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Designing from Within: Exploring Experience through Interactive Performance

  • Author / Creator
    Taylor, Robyn L
  • This thesis describes a practice-based methodology in which an interdisciplinary team of computer scientists and musicians create, enact, and iteratively refine a series of technologically mediated participatory performances structured to investigate HCI research questions surrounding participant engagement with technological interfaces in public settings. We choose to “design from within” by taking active roles as performers in each piece, experiencing the performance alongside participants within an authentic public use context. We draw upon McCarthy and Wright’s pragmatic approach towards experience-centered design and evaluation, using their theoretical framework to interrogate the sensual, emotional, spatio-temporal and compositional aspects of collaborative behaviour through felt, lived experience. This self-situated manner of practice allows us to experience the enactment of our design interventions firsthand, and develop understanding of the performance scenario through our own personal processes of sense-making. Our participatory installations are intended for public consumption, meaning the works must always maintain production quality suitable for professional exhibition. However, they are intentionally implemented so that they may be constantly refined and re-configured, changing and developing as our understanding of and relationship to them grows over time. In this thesis, we describe the creation, performance, and evaluation of three in- teractive works: dream.Medusa (2007), humanaquarium (2009) and Nightingallery (2011). We explain how our experiences with the performances revealed insight into engagement with technologically mediated interaction in public spaces, allowing us to investigate how modifying performance design affected experiential issues such as the reduction of stage fright, the encouragement of collaboration, and the exploration of the relationship between legibility and expressivity. The novelty of our approach lies in how we have taken an active role as performer/designers within the use context of a series of performances, each subsequent performance being inspired by the research undertaken throughout the investigative trajectory. We draw upon personal, autobiographical experiences with the projects to develop understanding of public engagement with creative technologies, allowing our experiences with the projects to inspire avenues of HCI design intervention and research. Our method of investigation leverages interdisciplinary practice and expertise to inform interaction design for playful, ludic systems in a holistic, pragmatic, experience-centered way.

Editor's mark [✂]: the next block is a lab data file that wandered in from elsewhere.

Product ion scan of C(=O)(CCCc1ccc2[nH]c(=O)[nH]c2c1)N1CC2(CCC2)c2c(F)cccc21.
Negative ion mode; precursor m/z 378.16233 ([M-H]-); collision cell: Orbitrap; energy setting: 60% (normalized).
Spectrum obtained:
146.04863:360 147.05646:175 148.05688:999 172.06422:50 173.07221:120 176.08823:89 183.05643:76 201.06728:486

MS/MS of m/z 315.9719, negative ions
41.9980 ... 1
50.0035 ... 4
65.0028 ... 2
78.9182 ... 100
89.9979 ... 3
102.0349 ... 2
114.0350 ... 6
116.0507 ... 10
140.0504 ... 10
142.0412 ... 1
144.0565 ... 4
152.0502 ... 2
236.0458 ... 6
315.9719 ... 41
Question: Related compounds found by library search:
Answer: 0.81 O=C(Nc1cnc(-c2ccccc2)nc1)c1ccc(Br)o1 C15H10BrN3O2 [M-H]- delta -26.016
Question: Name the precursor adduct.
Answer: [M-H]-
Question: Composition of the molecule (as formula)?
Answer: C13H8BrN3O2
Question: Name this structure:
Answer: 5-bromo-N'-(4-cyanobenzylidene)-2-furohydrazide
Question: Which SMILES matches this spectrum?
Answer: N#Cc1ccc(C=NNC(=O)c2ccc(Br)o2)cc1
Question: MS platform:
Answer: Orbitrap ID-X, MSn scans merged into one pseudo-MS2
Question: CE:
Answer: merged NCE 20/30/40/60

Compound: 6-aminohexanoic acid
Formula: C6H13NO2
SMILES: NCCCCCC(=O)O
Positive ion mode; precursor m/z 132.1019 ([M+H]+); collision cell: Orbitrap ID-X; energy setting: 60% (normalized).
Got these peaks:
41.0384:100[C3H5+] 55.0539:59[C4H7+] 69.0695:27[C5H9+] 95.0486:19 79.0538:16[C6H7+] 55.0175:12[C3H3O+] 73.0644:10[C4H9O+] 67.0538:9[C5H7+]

• Subjects / Keywords
  • Graduation date
    2012-11
  • Type of Item
    Thesis
  • Degree
    Doctor of Philosophy
  • DOI
    https://doi.org/10.7939/R39D0S
  • License
    This thesis is made available by the University of Alberta Libraries with permission of the copyright owner solely for non-commercial purposes. This thesis, or any portion thereof, may not otherwise be copied or reproduced without the written consent of the copyright owner, except to the extent permitted by Canadian copyright law.
  • Language
    English
  • Institution
    University of Alberta
  • Degree level
    Doctoral
  • Department
    • Department of Computing Science
  • Supervisor / co-supervisor and their department(s)
    • Boulanger, Pierre (Computing Science)
  • Examining committee members and their departments
    • Wright, Peter (Computing Science)
    • Hoover, H. James (Computing Science)
    • Ruecker, Stan (Design)
    • Benford, Steve (Computing Science)